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Malice: A Mystery

Malice: A Mystery

Автором Keigo Higashino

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Malice: A Mystery

Автором Keigo Higashino

4.5/5 (46 оценки)
270 pages
4 hours
Oct 7, 2014


"This smart and original mystery is a true page-turner… will baffle, surprise, and draw out suspicion until the final few pages. With each book, Higashino continues to elevate the modern mystery as an intense and inventive literary form." —Library Journal (starred review)

"Fiendishly clever… Higashino offers one twist after another… Readers will marvel at the artful way the plot builds to the solution." —Publishers Weekly (starred review)


Acclaimed bestselling novelist Kunihiko Hidaka is found brutally murdered in his home on the night before he's planning to leave Japan and relocate to Vancouver. His body is found in his office, a locked room, within his locked house, by his wife and his best friend, both of whom have rock solid alibis. Or so it seems.

At the crime scene, Police Detective Kyochiro Kaga recognizes Hidaka's best friend, Osamu Nonoguchi. Years ago when they were both teachers, they were colleagues at the same public school. Kaga went on to join the police force while Nonoguchi eventually left to become a full-time writer, though with not nearly the success of his friend Hidaka.

As Kaga investigates, he eventually uncovers evidence that indicates that the two writers' relationship was very different that they claimed, that they were anything but best friends. But the question before Kaga isn't necessarily who, or how, but why. In a brilliantly realized tale of cat and mouse, the detective and the killer battle over the truth of the past and how events that led to the murder really unfolded. And if Kaga isn't able to uncover and prove why the murder was committed, then the truth may never come out.

Malice is one of the bestselling—the most acclaimed—novel in Keigo Higashino's series featuring police detective Kyochiro Kaga, one of the most popular creations of the bestselling novelist in Asia.

Oct 7, 2014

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Born in Osaka and currently living in Tokyo, Keigo Higashino is one of the most widely known and bestselling novelists in Japan. He is the winner of the Edogawa Rampo Prize (for best mystery), the Mystery Writers of Japan, Inc. Prize (for best mystery) among others. His novels are translated widely throughout Asia.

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Malice - Keigo Higashino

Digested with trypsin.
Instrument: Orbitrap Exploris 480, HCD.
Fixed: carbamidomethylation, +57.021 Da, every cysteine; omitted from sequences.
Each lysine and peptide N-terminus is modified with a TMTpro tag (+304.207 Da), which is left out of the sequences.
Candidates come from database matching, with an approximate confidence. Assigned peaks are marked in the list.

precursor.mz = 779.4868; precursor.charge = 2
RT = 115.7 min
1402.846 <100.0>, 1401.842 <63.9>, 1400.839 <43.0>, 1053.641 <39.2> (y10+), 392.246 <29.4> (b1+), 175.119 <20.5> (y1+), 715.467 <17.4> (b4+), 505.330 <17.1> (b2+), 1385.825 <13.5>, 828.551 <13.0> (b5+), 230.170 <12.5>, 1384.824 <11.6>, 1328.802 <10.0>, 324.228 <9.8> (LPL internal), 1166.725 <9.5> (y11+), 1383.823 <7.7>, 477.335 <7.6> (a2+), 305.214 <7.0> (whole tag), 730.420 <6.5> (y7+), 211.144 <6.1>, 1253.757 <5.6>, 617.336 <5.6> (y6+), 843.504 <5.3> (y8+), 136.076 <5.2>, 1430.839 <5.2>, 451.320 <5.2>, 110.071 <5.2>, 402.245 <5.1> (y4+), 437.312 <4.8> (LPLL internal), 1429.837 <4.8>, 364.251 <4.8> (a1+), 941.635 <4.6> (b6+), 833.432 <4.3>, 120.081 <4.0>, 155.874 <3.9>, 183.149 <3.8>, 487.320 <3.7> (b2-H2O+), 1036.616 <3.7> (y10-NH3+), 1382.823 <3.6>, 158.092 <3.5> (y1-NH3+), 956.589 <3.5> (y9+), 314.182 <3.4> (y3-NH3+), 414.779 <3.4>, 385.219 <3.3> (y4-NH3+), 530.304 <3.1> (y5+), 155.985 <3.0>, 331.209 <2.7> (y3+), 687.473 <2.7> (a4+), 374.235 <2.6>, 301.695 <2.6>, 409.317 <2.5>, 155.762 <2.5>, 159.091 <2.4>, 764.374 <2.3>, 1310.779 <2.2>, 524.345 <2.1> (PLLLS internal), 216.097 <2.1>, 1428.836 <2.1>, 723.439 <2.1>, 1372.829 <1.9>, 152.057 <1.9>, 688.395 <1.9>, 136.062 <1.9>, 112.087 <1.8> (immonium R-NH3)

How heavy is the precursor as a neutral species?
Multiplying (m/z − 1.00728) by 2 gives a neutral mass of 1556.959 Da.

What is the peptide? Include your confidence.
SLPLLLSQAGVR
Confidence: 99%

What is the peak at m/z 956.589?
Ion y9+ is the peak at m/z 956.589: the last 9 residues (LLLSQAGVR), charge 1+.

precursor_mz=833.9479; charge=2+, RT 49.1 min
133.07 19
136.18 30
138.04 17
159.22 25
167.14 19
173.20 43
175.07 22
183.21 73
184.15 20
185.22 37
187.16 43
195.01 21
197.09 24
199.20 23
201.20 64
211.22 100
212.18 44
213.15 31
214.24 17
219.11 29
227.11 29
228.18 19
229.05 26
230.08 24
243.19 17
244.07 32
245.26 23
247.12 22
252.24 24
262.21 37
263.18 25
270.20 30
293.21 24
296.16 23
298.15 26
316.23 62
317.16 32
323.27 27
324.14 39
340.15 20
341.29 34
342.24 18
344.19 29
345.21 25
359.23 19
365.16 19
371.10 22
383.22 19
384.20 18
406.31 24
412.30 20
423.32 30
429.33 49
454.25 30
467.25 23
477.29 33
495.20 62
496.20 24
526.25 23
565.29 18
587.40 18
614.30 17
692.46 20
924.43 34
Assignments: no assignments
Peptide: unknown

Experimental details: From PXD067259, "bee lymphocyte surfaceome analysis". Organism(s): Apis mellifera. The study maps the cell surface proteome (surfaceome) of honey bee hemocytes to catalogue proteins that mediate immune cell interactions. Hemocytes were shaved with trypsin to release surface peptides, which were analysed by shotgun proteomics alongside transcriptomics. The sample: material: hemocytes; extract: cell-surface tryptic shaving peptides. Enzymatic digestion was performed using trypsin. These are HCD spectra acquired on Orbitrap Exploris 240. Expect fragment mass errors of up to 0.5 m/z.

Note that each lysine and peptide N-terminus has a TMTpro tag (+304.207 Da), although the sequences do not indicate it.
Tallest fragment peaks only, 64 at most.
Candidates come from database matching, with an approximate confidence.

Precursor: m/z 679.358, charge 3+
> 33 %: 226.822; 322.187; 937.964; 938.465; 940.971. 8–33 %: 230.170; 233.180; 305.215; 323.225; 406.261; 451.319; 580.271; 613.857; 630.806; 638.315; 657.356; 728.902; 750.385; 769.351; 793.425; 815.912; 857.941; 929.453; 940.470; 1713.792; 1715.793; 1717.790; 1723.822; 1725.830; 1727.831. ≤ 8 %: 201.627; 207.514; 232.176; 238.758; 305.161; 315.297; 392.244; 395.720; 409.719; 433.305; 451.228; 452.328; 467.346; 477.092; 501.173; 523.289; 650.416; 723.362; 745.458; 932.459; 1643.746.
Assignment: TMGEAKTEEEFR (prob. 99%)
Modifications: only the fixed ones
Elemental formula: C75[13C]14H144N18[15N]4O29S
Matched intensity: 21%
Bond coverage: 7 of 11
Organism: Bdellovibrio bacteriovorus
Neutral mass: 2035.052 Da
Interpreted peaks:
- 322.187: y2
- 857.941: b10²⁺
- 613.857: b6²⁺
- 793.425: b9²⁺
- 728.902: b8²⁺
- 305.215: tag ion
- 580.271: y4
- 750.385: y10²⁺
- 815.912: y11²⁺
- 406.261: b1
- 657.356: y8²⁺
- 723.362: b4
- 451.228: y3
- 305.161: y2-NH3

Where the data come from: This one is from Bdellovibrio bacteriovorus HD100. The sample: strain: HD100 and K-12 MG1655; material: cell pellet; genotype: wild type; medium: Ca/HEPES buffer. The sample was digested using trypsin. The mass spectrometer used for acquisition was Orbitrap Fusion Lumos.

The incident took place on April 16, 1996, a Tuesday.

I left my house at three thirty in the afternoon to go to Kunihiko Hidaka’s place, which was only one station away by train. From the train station, you then had to take a bus, but even after adding in walking time, I could make the trip in twenty minutes.

I would often drop in on my friend for no particular reason; however, today was different. This time I had a purpose in mind. If I didn’t go today, I might not have the chance to see him again for quite some time.

His house was in a residential development and was one of the many upscale houses on his street. Some of the others would even qualify as mansions. The area had been forest once, and many of the owners had kept some of the original trees as part of their landscaping. The beech trees and oaks were tall enough to cast shade on the road.

Though roads in this part of town weren’t particularly narrow, they were all one-way. I guess that this was simply another indication of the residents’ status.

I wasn’t particularly surprised when, a few years ago, Hidaka bought a house in this neighborhood. Anyone in the area with any ambition at all dreamed of living here someday.

Hidaka’s house wasn’t one of the mansions, but it was definitely large for a couple with no children. Though the peaked gables on the roof gave it a Japanese look, it had bay windows, an arch over the front door, and flower boxes hanging from the second-story windows that were clearly Western in design. The house was the result of the application of ideas from both husband and wife, I reckoned, although, considering the low brick wall around the house, the balance seemed skewed in the wife’s favor. She once admitted to me that she always wanted to live in an old, European-style castle. His wife was odd like that.

Correction. His late wife.

I walked along the wall, which was laid so only the long sides of the bricks faced the street, and pressed the intercom button by the gate.

There was no answer. Then I noticed the Saab was missing from the driveway. Guess he’s stepped out, I thought.

I was wondering how to pass the time while waiting for him to return when I remembered the cherry tree in Hidaka’s garden. The buds had been about 30 percent open the last time I was there, which was ten days ago. I wondered how the buds were coming along.

I let myself in through the gate, figuring it wasn’t too much of a transgression. The path to the front door split into two along the way, with the offshoot leading toward the south side of the house. I followed that one to the garden.

A number of the cherry blossoms had already fallen, but enough were left on the tree to make it worthwhile viewing. That is, it would have been, if it hadn’t been for the woman, a woman I didn’t know, standing in the garden, looking down at the ground. She was dressed casually, in jeans and a sweater, and had something white and crumpled in her hand.

Hello? I called out.

She seemed startled and looked up at me quickly. Oh, I’m sorry. She showed me what was in her hand: a white hat. The wind caught it and carried it into the garden. I didn’t see anyone home—I’m sorry.